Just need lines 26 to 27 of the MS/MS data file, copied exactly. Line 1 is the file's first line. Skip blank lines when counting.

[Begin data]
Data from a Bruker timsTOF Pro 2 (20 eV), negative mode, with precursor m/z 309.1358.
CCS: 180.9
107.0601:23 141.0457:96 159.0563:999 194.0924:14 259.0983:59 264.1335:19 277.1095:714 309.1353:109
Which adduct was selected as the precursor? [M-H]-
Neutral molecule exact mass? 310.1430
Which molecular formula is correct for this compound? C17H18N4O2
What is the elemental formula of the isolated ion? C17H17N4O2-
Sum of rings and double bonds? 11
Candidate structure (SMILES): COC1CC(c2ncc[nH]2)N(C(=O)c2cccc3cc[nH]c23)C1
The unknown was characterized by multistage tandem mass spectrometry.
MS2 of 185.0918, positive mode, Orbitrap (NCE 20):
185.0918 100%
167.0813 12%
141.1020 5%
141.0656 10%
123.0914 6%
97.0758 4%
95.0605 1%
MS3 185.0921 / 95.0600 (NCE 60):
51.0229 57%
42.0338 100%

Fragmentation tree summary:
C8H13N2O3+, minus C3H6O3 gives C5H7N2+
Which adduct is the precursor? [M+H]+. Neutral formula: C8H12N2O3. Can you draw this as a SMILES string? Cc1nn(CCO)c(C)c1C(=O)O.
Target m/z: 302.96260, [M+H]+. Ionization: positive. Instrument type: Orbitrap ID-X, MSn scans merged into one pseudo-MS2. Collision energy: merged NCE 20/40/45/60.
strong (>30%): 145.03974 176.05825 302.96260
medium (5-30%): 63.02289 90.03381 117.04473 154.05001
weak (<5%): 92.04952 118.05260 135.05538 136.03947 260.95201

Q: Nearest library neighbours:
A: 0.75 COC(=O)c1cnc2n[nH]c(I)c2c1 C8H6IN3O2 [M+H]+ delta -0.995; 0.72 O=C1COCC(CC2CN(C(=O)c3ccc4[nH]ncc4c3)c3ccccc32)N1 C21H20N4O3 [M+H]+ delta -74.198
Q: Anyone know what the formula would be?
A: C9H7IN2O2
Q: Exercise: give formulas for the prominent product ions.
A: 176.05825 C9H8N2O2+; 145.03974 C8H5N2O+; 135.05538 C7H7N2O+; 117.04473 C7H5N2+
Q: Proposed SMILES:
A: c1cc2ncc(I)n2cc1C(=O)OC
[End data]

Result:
strong (>30%): 145.03974 176.05825 302.96260
medium (5-30%): 63.02289 90.03381 117.04473 154.05001